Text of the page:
Futuregrowth Asset Management recently raised concerns about the inordinate time it is taking to fill six vacant positions on the Transnet board. These concerns are valid and point to governance issues that should be seriously considered by all boards, says Parmi Natesan, CEO, Institute of Directors in South Africa (IoDSA).
“Futuregrowth’s analysis shows that the failure to fill six vacancies in a 12-person board has made it less able to tackle the serious challenges the company faces—a matter of considerable concern given its pivotal role in our economy,” she points out. “In the best of times, a board needs the right mix of skills to steer the organisation well, but in a tricky economic climate and facing significant challenges, the lack of board skills is existential.”
For a start, Transnet’s sparsely populated board table means that important board committees like the audit committee, social and ethics committee, and risk committee could be missing critical skills. These committees fulfil vital roles in the governance of the organisation, and particularly in relation to its ability to rise to the challenges it faces.
“Organisations and board chairs must pay particular attention to the need for the board to have, in the words of King IV, ‘the appropriate balance of knowledge, skills, experience, diversity and independence for it to discharge its governance role and responsibilities objectively and effectively’ (Principle 7),” Natesan says.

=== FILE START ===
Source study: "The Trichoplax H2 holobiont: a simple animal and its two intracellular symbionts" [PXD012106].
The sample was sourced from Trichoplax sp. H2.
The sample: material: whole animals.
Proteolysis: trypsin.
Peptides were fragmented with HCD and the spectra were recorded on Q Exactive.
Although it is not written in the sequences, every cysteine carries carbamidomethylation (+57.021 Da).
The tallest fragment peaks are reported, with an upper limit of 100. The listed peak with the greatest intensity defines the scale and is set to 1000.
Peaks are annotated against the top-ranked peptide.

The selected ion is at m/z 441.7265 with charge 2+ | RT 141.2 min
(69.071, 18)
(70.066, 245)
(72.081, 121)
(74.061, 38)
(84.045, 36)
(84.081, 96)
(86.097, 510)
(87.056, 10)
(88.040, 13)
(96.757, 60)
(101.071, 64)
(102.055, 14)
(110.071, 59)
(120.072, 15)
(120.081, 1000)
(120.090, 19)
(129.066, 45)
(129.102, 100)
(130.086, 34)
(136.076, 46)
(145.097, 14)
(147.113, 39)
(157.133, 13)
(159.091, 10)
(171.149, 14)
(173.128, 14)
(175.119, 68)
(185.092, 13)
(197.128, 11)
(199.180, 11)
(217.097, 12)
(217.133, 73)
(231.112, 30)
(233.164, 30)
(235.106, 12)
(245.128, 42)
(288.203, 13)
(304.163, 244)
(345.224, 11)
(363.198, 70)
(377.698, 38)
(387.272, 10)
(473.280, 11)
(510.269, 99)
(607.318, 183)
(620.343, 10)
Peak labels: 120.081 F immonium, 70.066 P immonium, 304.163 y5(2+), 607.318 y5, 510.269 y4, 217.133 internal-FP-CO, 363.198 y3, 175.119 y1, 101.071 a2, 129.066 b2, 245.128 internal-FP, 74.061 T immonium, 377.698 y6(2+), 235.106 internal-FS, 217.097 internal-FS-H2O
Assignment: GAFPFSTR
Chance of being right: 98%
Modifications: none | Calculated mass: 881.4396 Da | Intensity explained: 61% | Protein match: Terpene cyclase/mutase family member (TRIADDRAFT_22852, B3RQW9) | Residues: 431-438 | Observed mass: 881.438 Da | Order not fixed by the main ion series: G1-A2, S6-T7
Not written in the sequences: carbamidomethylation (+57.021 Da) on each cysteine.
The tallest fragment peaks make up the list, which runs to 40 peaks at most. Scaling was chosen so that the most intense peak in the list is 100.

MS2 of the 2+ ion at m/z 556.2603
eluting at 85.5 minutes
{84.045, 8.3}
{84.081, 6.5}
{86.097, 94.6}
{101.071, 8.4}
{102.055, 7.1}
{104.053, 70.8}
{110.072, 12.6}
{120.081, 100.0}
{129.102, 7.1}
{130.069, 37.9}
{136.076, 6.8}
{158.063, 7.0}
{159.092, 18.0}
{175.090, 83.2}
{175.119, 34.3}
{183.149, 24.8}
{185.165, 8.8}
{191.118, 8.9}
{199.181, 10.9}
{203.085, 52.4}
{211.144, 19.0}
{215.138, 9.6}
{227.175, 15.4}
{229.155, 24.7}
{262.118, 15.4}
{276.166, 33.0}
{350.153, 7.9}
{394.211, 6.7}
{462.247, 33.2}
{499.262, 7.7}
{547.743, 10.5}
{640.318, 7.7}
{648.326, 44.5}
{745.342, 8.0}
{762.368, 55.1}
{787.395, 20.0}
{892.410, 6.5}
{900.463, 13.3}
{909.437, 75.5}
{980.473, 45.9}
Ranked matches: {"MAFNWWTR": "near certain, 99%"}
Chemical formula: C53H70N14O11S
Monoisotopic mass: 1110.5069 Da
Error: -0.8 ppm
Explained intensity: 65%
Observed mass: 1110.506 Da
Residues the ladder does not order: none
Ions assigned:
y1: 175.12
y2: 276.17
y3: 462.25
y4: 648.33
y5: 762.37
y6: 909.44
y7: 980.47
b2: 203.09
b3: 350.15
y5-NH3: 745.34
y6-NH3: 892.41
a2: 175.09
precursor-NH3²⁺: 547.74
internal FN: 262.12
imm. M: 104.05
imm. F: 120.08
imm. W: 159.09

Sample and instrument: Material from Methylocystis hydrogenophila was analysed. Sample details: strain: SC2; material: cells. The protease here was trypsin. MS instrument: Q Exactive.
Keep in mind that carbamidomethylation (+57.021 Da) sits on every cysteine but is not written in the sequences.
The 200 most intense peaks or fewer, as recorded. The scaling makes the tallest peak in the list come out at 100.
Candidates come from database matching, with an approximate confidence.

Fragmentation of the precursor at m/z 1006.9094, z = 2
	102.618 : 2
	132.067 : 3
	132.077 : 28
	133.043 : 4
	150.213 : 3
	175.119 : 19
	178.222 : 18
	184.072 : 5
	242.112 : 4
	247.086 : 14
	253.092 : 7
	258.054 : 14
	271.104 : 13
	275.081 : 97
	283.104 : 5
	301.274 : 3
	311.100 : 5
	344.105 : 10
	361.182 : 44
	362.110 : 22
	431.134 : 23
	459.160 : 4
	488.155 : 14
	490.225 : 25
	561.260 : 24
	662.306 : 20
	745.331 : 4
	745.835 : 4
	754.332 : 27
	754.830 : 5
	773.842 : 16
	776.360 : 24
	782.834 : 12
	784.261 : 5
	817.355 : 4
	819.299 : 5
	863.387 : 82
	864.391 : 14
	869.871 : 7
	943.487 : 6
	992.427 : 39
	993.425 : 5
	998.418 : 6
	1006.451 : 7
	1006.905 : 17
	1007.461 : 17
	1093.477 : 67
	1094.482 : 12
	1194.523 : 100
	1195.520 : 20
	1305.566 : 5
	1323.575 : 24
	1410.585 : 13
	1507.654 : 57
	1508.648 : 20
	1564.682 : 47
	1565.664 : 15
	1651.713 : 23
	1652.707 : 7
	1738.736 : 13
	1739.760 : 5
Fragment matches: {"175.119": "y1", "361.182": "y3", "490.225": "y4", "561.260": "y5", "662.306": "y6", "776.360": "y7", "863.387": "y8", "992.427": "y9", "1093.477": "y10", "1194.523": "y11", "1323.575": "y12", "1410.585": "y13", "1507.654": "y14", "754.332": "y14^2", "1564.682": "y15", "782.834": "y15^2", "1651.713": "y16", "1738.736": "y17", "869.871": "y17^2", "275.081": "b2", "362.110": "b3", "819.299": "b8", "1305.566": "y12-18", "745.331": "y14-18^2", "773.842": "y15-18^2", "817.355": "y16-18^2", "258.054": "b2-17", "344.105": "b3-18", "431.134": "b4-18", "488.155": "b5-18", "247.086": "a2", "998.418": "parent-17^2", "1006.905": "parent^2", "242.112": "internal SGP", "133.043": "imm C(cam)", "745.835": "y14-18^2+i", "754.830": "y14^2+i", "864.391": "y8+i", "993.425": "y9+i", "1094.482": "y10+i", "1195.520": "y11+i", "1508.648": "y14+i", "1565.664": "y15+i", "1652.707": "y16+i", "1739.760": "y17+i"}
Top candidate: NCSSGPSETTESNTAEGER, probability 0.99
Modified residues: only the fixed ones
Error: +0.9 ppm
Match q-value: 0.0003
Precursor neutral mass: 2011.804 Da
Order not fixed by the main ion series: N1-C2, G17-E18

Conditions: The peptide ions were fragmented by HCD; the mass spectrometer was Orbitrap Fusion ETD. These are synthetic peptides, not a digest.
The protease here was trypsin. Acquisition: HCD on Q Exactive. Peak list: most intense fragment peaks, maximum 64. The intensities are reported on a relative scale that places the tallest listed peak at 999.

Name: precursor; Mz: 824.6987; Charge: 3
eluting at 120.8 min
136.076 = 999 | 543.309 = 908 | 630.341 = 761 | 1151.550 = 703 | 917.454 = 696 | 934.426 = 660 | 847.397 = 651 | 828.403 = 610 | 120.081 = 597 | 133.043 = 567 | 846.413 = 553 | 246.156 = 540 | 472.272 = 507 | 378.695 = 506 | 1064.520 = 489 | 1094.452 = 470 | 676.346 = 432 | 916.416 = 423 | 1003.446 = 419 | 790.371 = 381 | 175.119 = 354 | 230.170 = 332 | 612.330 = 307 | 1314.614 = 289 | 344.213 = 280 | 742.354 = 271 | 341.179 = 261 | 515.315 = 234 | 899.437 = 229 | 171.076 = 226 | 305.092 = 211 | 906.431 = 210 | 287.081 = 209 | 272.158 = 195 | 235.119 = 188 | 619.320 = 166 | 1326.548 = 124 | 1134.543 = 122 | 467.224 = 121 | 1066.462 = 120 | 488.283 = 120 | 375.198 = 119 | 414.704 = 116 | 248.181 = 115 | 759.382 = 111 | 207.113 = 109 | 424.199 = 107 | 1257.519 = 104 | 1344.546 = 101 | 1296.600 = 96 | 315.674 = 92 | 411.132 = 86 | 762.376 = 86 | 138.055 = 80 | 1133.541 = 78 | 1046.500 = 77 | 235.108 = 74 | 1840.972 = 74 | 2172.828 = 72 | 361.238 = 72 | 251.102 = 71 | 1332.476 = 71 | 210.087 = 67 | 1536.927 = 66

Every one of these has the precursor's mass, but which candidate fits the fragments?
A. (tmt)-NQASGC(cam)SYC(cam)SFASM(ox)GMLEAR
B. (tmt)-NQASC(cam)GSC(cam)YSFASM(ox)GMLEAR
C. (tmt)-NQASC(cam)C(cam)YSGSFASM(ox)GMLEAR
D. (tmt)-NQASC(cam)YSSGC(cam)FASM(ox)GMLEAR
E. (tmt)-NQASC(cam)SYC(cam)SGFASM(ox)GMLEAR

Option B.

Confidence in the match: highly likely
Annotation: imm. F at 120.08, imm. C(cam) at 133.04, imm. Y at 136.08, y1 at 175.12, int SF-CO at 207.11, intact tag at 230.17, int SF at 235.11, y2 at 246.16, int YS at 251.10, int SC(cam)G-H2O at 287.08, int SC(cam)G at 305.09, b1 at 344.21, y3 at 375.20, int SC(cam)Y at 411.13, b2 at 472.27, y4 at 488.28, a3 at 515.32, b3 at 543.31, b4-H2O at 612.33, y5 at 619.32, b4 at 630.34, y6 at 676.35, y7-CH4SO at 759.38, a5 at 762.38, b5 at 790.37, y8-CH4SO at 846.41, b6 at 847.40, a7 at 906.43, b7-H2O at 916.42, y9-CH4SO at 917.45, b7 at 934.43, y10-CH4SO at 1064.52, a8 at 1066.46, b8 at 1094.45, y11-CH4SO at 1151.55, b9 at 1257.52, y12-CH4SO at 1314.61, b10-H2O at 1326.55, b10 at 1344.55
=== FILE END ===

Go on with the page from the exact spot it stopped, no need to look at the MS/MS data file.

A related issue is the fact that the terms of office of the six remaining non-executive directors will expire in May 2024. While the principle of rotating board members in a staggered fashion to ensure that skills are renewed and diversity improved is a good one, it is clearly counterproductive for so many board members to leave at once.
“We see this kind of mass reshuffling of boards particularly in the public sector. The motivation behind rotation is good, but it needs to be handled intelligently to ensure that invaluable institutional memory is not lost,” she says. “Organisations need to focus on striking a balance between continuity and renewal.”
Another important consideration is succession planning. If board members are going to be rotated regularly, as best practice suggests, then the organisation needs to ensure that individuals with the right skills—including professional directorial skills—are ready in the wings. Succession planning thus needs to proceed in parallel with an ongoing skills audit to ensure that the board understands what skills it needs, and that the individuals nominated for it have them.
“Nobody in South Africa at least now doubts the important role that governance and oversight play in ensuring organisational health and effectiveness,” Natesan sums up. “The corollary—that the board needs to have the right mix of skills in order to fulfil this vital function—is equally true.